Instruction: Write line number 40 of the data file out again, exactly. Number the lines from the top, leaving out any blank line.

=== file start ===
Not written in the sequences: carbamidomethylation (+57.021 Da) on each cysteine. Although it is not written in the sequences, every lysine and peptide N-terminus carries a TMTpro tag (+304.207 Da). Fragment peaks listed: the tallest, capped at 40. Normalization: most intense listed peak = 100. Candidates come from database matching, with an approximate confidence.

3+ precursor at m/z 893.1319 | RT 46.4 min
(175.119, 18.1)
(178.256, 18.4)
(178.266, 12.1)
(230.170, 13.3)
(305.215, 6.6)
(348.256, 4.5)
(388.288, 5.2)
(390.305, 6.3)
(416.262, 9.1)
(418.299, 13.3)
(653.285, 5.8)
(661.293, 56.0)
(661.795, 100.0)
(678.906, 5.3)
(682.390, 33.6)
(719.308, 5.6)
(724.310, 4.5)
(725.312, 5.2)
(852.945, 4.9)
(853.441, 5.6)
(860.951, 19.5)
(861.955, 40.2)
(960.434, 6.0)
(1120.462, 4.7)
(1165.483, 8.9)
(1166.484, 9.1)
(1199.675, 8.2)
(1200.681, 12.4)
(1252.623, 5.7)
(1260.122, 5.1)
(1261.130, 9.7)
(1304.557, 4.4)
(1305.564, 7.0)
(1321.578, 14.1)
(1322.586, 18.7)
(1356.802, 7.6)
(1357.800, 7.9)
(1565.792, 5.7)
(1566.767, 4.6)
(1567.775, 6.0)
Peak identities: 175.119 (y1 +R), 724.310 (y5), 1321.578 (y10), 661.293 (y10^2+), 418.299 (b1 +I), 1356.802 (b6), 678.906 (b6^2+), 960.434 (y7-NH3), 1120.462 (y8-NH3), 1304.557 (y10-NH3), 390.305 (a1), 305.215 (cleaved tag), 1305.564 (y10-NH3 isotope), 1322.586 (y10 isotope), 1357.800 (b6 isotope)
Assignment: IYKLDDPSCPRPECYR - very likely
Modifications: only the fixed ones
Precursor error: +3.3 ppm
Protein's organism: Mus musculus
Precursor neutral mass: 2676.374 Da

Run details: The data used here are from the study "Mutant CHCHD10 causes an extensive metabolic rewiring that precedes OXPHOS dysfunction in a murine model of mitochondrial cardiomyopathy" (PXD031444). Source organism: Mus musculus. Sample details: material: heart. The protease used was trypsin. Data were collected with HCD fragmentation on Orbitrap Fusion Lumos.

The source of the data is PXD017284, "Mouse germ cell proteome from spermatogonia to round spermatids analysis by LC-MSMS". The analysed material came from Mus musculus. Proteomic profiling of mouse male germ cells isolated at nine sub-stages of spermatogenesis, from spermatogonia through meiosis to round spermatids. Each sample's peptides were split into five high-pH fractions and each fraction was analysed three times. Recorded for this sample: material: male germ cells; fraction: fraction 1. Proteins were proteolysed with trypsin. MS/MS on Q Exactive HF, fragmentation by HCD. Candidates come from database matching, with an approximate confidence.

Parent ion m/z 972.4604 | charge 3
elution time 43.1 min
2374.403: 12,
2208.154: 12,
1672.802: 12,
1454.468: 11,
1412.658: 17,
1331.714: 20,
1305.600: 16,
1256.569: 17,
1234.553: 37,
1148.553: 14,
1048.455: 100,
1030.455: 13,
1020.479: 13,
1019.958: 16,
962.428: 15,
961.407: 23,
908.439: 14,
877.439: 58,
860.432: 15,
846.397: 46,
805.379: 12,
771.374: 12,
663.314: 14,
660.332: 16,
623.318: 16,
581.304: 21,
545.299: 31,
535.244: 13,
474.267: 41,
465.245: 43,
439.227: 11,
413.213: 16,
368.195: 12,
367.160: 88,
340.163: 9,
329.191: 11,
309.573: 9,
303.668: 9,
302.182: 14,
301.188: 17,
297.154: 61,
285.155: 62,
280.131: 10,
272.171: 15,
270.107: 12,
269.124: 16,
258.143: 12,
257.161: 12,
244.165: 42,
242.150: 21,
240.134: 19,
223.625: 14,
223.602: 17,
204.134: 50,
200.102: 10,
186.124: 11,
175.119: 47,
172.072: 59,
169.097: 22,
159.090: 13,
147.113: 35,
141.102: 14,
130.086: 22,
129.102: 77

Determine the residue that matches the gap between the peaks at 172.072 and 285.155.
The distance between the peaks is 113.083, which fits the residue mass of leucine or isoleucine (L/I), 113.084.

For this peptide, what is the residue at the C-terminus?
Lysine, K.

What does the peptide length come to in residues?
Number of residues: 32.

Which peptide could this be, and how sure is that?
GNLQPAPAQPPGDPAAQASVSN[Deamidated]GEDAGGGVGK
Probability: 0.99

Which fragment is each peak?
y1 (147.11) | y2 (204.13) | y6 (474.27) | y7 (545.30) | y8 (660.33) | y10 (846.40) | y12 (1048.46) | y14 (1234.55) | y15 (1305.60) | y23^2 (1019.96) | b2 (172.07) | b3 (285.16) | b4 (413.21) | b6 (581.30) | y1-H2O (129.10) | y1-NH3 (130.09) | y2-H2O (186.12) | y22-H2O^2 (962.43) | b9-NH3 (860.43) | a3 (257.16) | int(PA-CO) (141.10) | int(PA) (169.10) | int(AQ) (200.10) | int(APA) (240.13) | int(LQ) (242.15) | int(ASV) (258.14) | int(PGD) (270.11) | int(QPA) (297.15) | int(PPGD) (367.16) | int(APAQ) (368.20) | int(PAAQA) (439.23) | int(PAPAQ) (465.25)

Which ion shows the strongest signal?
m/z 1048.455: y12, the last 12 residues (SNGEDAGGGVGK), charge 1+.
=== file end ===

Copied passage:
(1565.792, 5.7)